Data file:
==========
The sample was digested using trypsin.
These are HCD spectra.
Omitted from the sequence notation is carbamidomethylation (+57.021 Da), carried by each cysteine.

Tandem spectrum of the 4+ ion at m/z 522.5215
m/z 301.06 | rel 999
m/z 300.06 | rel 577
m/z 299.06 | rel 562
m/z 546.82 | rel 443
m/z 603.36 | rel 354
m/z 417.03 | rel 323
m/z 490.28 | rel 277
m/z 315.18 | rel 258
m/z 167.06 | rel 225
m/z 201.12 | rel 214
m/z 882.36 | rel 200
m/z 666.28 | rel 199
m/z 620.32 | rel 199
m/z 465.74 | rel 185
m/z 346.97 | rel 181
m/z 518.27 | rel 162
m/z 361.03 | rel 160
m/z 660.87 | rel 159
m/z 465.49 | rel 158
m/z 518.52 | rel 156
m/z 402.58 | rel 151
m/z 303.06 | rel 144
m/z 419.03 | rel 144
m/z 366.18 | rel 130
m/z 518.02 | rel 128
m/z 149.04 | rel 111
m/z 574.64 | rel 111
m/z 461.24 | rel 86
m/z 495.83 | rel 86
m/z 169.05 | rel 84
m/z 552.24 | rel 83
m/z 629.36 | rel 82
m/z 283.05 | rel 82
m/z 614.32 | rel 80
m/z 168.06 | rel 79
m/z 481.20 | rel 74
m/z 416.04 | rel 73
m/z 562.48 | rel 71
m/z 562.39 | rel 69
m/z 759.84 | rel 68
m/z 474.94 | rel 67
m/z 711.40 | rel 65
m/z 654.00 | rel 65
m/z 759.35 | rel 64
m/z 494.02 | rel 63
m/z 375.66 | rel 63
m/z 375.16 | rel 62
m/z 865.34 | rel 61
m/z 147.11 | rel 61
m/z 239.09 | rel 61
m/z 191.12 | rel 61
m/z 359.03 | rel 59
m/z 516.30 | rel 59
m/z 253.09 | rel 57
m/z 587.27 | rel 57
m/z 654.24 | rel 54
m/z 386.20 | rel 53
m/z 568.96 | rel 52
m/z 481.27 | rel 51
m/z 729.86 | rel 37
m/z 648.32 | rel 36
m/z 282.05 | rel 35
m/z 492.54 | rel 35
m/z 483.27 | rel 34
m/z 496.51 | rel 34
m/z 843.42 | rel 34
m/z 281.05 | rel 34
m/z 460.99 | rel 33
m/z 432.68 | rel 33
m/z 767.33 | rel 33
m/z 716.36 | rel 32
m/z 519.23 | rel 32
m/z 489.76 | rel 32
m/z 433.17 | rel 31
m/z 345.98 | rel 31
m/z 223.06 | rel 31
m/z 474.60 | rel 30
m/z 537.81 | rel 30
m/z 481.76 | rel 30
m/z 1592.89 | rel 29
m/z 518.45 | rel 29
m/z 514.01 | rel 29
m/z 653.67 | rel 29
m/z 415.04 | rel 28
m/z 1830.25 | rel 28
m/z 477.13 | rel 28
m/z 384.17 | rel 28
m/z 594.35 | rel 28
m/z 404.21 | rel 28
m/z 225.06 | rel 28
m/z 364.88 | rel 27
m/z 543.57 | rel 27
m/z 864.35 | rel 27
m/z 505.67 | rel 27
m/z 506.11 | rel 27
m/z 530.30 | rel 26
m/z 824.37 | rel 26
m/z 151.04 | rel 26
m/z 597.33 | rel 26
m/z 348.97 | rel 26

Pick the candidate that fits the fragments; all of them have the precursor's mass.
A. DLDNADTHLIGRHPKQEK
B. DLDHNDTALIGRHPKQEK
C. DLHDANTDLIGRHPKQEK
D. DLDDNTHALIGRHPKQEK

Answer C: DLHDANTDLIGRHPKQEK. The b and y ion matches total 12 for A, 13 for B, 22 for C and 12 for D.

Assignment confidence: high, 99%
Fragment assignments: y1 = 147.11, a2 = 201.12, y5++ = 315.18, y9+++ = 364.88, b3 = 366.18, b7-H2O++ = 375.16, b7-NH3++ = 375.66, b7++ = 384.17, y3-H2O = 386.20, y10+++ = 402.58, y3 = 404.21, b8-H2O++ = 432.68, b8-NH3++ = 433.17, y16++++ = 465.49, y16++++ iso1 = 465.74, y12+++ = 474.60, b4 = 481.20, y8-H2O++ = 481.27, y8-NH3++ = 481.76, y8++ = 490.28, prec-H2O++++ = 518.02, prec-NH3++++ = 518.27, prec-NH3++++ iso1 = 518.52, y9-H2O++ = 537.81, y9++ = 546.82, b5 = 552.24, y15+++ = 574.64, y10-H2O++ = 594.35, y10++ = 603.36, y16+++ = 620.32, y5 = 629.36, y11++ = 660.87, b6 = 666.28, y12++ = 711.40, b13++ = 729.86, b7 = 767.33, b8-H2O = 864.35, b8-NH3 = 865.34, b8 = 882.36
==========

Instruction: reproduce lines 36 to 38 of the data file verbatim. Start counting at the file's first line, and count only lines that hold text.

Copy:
m/z 629.36 | rel 82
m/z 283.05 | rel 82
m/z 614.32 | rel 80